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In traditional Chinese culture, Integrity and honesty are seen as vows made between human beings and heaven, and those that uphold their promise would be blessed.

Most people do not cheat others deliberately. However, when a situation turns against one’s personal interests, some may not regard integrity and honesty as their highest priority. In ancient China, a vow was made with honor and keeping a vow, regardless of any change of circumstances, was seen as a virtue.

Integrity and honesty were very important part of traditional Chinese culture. However, in modern-day China these virtues are often lost. Nowadays, contaminated food, fake goods, dangerous products flood the markets. Corruption and dishonesty seem to be endemic. These phenomena raise important questions about China’s role in the global world. Does the 21st century really belong to China?

Modern China is built on political force and purely monetary factors. Without the true intrinsic values and essence of its traditional culture, it is unlikely to earn genuine respect from other countries, however much this is sought.

The book ‘Records of the Grand Historian(91BC) told a special story which illustrated these cultural values. In the spring and autumn period (771BC-476BC)’, Ji Zha, son of the governor of State Wu stopped in State Xu to visit the governor of State Xu, when en route to State Jin. The governor of Xu admired Ji Zha’s sword. Ji Zha needed to carry the sword on his journey to visit State Jin, but he decided in his mind that he would give the sword to the governor of Xu on his return. He didn’t tell anyone of this intention. However, when Ji Zha returned the governor of Xu had passed away. Ji Zha hung his sword on a tree branch next to the governor’s tomb, in order to fulfill his promise. One may ask , “why is he so determined to keep his promise?” Ji Zha said: “I promised him in my mind, how could I change my mind because of his death?” Now thousands of years have passed and no one quite knows the value of the sword, however Ji Zha has been remembered and admired as a noble gentleman throughout Chinese history because of this simple and pure gesture.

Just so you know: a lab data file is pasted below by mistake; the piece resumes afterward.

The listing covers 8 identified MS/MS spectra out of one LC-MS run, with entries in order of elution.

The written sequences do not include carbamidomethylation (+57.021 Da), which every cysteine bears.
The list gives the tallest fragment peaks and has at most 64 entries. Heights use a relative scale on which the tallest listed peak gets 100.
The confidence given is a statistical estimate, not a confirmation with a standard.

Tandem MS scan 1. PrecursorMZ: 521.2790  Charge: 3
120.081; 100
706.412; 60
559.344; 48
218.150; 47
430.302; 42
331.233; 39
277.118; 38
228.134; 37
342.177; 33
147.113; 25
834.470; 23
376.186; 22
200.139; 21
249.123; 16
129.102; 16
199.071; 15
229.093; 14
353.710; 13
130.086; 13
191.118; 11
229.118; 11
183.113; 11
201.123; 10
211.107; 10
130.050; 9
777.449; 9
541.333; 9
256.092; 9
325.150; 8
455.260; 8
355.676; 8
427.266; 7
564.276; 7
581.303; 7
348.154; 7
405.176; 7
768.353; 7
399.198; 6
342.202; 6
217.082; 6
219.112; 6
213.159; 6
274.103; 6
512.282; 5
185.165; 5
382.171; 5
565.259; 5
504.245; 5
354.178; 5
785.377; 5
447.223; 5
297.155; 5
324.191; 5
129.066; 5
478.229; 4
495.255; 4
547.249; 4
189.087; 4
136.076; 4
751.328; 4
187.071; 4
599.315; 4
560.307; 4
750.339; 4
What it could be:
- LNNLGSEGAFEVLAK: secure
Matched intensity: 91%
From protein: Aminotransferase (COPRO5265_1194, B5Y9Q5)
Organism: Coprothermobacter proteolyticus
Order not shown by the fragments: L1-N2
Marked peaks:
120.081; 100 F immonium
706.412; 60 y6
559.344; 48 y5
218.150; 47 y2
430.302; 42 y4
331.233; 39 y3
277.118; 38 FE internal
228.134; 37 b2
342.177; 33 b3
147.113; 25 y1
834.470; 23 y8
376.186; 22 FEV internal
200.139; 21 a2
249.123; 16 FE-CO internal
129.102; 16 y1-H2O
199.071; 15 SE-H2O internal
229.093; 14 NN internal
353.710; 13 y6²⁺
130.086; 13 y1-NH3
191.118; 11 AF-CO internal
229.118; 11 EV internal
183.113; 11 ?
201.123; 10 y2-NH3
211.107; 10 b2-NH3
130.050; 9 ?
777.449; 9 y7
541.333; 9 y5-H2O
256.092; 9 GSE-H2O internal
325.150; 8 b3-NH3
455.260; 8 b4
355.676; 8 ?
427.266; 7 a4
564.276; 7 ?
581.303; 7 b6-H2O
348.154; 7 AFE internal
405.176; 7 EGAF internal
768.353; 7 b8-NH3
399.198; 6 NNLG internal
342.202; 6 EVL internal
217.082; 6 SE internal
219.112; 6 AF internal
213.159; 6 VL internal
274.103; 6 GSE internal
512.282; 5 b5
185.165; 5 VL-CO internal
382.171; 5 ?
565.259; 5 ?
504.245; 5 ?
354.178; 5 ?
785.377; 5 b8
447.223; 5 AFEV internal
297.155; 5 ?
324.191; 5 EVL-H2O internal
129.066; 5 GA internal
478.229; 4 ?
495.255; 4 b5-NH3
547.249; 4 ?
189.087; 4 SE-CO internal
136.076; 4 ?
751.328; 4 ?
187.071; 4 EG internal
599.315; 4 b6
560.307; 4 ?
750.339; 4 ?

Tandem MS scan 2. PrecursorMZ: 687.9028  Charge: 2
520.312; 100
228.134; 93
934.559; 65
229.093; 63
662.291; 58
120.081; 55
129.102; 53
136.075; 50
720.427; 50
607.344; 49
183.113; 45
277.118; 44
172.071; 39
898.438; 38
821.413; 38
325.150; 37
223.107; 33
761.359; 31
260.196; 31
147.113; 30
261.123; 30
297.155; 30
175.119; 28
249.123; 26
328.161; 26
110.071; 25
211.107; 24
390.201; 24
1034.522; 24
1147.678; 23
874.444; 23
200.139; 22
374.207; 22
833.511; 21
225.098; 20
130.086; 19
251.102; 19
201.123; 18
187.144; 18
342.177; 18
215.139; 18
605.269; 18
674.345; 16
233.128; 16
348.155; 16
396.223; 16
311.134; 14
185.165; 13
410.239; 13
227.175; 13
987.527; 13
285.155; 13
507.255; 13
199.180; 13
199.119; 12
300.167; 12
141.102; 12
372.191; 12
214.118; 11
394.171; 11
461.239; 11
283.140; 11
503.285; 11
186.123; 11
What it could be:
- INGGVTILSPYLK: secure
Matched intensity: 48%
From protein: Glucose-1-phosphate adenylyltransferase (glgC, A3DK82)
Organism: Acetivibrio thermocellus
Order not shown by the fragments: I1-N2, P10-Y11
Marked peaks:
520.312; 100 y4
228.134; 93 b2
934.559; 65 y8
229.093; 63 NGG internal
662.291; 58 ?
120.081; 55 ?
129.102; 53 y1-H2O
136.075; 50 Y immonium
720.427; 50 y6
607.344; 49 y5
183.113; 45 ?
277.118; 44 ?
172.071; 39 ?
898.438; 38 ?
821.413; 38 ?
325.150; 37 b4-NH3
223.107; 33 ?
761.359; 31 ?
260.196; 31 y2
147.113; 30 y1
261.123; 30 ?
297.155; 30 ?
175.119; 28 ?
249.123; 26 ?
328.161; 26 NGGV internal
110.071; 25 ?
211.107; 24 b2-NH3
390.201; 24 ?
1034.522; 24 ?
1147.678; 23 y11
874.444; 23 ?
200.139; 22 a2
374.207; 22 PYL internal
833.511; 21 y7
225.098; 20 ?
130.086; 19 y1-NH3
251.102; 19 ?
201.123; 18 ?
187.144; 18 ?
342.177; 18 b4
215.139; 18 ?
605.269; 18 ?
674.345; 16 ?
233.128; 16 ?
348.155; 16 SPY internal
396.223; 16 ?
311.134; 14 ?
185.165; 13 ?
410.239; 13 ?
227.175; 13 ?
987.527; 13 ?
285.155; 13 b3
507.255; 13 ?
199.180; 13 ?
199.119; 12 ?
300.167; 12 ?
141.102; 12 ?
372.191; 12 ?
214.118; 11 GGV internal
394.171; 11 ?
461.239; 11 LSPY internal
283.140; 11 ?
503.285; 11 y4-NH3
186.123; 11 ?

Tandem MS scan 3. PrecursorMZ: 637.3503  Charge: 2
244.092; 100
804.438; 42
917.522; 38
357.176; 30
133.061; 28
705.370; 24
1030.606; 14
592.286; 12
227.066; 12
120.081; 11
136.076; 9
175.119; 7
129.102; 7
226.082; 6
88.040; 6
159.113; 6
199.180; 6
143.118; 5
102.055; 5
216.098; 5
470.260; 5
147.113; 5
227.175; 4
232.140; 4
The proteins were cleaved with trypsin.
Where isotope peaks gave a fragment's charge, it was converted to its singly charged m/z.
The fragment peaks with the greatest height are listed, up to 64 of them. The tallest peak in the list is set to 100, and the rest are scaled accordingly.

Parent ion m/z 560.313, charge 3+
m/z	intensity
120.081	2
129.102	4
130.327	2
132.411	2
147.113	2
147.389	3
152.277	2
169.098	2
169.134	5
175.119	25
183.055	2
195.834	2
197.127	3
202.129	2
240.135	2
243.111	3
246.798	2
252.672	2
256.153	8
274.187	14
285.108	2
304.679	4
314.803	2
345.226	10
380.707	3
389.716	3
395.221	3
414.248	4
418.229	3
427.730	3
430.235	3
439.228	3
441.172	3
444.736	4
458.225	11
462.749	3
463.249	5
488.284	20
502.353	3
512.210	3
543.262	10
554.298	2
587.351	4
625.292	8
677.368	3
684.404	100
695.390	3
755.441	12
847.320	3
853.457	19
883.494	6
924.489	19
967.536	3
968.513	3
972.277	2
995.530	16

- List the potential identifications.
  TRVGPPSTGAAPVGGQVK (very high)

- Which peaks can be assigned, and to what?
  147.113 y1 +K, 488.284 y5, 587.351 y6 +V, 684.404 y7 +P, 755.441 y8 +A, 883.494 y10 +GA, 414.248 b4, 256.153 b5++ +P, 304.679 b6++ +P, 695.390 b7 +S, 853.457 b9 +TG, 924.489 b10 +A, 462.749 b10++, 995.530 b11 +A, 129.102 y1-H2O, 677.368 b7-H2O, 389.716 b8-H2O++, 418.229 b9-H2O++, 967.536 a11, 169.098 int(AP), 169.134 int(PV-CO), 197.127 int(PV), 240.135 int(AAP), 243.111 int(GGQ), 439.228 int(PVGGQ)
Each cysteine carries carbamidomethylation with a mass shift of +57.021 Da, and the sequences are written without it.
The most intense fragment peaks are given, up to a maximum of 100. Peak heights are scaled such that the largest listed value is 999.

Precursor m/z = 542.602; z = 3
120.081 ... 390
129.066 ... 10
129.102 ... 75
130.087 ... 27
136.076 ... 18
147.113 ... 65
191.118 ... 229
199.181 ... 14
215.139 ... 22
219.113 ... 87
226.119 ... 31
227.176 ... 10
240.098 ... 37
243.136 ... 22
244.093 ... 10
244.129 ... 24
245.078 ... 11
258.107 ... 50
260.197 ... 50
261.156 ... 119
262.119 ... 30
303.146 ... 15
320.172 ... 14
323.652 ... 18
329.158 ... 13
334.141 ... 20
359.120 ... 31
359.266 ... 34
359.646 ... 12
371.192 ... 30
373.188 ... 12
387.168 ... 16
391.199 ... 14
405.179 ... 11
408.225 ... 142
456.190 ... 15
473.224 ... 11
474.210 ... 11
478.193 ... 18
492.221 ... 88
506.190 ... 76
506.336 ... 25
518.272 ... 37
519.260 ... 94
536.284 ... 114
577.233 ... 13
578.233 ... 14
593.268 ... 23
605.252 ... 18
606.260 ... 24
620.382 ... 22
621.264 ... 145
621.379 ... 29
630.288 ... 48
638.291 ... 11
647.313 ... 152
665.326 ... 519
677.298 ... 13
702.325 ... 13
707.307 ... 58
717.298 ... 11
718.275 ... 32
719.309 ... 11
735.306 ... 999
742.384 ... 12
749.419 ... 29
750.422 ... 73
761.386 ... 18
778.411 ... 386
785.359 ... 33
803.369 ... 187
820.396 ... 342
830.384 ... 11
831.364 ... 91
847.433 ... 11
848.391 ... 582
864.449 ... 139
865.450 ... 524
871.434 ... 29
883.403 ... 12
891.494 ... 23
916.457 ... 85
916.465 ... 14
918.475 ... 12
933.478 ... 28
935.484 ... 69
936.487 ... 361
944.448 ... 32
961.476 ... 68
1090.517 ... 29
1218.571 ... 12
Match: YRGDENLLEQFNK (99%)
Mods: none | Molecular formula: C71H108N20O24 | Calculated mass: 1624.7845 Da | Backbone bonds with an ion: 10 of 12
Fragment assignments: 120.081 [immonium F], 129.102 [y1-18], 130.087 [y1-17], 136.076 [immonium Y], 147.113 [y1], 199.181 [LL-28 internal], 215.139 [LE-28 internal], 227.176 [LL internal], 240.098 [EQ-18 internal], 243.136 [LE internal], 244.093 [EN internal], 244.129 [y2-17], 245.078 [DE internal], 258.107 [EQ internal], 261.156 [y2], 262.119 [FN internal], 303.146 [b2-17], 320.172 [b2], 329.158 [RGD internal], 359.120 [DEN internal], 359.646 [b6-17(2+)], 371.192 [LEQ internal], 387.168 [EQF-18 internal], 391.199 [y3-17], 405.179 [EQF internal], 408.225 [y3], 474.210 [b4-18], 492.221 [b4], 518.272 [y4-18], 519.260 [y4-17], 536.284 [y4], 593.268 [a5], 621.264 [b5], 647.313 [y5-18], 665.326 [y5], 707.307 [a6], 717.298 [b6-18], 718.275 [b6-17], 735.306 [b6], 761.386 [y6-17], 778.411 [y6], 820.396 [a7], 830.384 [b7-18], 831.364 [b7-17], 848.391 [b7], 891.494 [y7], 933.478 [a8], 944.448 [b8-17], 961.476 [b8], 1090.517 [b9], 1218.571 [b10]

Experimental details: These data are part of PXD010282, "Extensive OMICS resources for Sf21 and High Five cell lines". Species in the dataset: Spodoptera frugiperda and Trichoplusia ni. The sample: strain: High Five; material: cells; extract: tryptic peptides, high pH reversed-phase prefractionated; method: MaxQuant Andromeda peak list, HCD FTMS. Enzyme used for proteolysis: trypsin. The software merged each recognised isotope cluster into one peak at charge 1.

Zhuge Liang was the general commander of State Shu of the Three-Kingdom period (220-280 A.D.). He deployed soldiers to Qishan Mountain to defend the border. To preserve soldiers’ strength, Zhuge Liang split the troupe of two hundred thousand into two groups, with each group taking turns to be on active duty. They changed shift every 100 days. Their enemies threatened to attack when the two groups were about to change shift. Some suggested holding onto the soldiers who were about to finish their shift and let them stay and fight. General Zhuge said: “No, I command my troop based on trust, my order was already given, my soldiers are planning to go home, their parents and wives are waiting for them at home. I would not ask them to stay even if I were fighting a war today.” The soldiers were deeply moved and wanted to stay to fight the enemies.